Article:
This technology radically changes the daily life for any diabetic. In fact, it has been clinically proven that CGM users experienced an average 1% reduction of their blood glucose levels (A1C) after 24 weeks of regular use.
But for a mountain athlete, this became my lifeline. A clear insight into the fluctuations of my blood sugar as I would move through the mountains. In the first month, this tool showed me things I couldn’t even feel or predict.
Ready for France
Just a few short months after diagnosis, it was time to head out to France. For as much research as I had put into the trip, nothing could have prepared me for the experience of seeing the mountains for the first time.
From the Aiguille du Midi station, we roped up and descended the ridge to the Col du Midi plateau. Finally, on the glacier, I had a real moment of awakening. I felt the culmination of emotions from planning this expedition and the course of my own life.
I remember tears streaming down my face just acknowledging the work I had put in to achieve this goal. With this larger than life backdrop, it is inevitable to feel so small, yet I have never felt so alive and connected to the world around me.
I don’t have words for some of the experiences that I have had, so I’ll let these photos do the talking.
What I can tell you, though, is that these mountains are an unforgiving place for people. Despite that, I didn’t let diabetes stop me from trying myself in this terrain.
My life is fuller than before the diagnosis
In the 18 months after I was diagnosed, I lived a fuller value life than in the years without diabetes. And, since then I continue to take on new challenges
- A few years ago, I learned how to backcountry ski so I could travel more efficiently in the mountains and ski off summits because walking down takes too long. On the one year anniversary of my diagnosis, I skied off Mt Shasta.
- I also decided that my hate for running needed to change. Using my CGM, I’ve worked out better fueling and insulin demands of my body during my high output cardio. I ran my first half marathon with perfect blood sugar.
- I’ve met new friends with diabetes and we’ve had climbing meetups for Type 1 diabetics.
- As part of a trip report for the climbing grant I received, I did an Instagram take over for the American Alpine Club. I was able to share my story of climbing with diabetes with their 115,000 followers.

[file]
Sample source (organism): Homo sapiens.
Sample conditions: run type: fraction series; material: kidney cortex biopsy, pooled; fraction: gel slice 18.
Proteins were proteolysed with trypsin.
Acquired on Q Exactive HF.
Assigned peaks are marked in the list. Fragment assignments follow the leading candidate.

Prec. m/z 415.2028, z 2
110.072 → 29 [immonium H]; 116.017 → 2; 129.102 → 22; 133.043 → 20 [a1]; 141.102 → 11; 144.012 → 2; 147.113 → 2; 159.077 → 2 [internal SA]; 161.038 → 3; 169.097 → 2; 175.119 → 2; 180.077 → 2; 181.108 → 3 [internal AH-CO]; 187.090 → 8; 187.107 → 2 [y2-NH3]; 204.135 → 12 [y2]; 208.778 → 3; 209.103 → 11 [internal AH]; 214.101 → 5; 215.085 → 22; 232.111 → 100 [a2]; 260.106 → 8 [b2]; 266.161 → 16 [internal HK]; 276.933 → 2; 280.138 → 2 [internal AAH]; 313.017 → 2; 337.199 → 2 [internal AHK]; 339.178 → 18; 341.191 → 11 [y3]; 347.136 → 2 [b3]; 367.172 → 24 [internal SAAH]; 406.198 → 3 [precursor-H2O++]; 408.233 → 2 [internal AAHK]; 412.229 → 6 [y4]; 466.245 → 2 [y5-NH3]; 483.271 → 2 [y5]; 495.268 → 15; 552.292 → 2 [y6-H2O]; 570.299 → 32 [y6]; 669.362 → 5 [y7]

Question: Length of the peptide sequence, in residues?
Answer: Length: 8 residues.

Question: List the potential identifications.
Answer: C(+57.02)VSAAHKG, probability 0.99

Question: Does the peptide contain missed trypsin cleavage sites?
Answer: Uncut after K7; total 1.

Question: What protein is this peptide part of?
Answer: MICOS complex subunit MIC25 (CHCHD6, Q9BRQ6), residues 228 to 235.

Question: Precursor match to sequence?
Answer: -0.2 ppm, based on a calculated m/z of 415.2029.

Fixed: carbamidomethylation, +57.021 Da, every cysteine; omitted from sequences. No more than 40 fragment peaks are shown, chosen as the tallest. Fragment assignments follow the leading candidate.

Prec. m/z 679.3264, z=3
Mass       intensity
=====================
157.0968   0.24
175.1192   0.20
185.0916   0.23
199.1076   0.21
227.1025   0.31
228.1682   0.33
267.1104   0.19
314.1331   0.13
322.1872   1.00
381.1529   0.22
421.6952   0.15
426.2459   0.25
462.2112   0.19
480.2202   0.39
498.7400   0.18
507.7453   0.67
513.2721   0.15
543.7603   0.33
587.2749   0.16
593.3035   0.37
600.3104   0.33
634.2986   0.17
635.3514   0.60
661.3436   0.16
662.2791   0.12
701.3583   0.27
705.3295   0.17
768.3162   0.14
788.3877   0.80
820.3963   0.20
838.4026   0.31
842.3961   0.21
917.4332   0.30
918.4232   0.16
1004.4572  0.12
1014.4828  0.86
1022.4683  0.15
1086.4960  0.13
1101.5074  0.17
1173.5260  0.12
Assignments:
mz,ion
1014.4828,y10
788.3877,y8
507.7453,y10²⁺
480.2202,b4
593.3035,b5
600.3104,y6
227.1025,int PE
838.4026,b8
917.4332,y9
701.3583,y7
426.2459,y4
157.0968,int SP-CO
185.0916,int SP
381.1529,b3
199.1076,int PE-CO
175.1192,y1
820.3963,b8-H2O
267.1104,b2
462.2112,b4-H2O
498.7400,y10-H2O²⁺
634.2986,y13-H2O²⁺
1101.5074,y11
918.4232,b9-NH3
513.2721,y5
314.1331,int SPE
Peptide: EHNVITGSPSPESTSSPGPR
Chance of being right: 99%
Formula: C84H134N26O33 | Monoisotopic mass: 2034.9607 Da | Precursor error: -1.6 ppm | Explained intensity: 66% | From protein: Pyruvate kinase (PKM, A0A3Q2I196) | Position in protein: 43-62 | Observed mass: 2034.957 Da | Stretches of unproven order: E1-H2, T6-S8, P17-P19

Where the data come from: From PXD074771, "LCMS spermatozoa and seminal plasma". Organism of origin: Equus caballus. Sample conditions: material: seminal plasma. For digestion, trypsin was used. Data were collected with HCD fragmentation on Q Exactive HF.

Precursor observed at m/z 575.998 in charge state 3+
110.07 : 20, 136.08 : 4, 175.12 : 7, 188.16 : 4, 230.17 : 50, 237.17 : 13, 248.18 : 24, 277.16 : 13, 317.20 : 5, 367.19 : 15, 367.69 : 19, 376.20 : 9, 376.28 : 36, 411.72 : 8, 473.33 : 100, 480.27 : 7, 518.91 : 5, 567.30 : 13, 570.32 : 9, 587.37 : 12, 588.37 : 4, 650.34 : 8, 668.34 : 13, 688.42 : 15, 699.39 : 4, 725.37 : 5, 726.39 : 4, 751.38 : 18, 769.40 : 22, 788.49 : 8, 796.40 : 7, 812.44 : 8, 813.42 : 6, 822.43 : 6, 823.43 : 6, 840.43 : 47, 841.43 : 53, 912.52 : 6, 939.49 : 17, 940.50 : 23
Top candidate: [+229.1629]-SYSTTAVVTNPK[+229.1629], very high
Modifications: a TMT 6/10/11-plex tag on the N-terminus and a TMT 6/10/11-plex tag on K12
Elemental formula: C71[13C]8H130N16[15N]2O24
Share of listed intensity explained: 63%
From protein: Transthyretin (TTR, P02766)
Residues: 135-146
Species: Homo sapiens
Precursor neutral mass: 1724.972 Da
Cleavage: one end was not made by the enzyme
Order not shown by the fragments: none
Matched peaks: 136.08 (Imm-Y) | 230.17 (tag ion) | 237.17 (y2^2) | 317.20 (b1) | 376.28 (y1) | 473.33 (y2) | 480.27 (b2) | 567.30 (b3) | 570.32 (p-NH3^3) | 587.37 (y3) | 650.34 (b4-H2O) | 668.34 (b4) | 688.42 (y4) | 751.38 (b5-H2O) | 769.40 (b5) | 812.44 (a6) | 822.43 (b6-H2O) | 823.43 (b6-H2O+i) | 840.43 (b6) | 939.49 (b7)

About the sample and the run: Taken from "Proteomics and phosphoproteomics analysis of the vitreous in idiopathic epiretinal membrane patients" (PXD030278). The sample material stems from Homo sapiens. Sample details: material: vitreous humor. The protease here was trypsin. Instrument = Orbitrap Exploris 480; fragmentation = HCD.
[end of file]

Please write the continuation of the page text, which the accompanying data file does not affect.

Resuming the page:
CGM is a life-changing technology
Perhaps the greatest challenge to date came from this perfect storm of community, disease, and adventure. Just a few months ago, I decided to go back to school to become a nurse practitioner. One of the biggest motivations for that decision was my experience at the intersection of health and technology in diabetes care.
My CGM has allowed me to be a ski mountaineer and rock climber in Yosemite. It also makes some of life’s simpler tasks possible for a diabetic.
For example, I don’t have to worry about dying in my sleep from dangerously low blood sugars because I have an alarm. Further, the closest people in my life also get notifications on their phones.
I can go to class and discretely manage my disease so that I can focus on my future. My friend with a diabetic child can finally sleep through the night for the first time in 4 years instead of having to wake her daughter up every few hours to prick her finger. This is life-changing technology.
The bottom line for me
I wanted to become a nurse practitioner because I see a discrepancy in healthcare delivery. These innovations are ground-breaking, they are changing lives, but not enough. We can do better. We are only as strong as our most vulnerable. Together, we can shed light on the changing face of this disease by investing in more research and support.
It is very easy to look at the data and forget the individual that lives behind each point. So let me represent one data point to remember—and that is the impact that full access to these technologies can have.
First published 5.16/2017. Reviewed and updated for republication 12/26/20.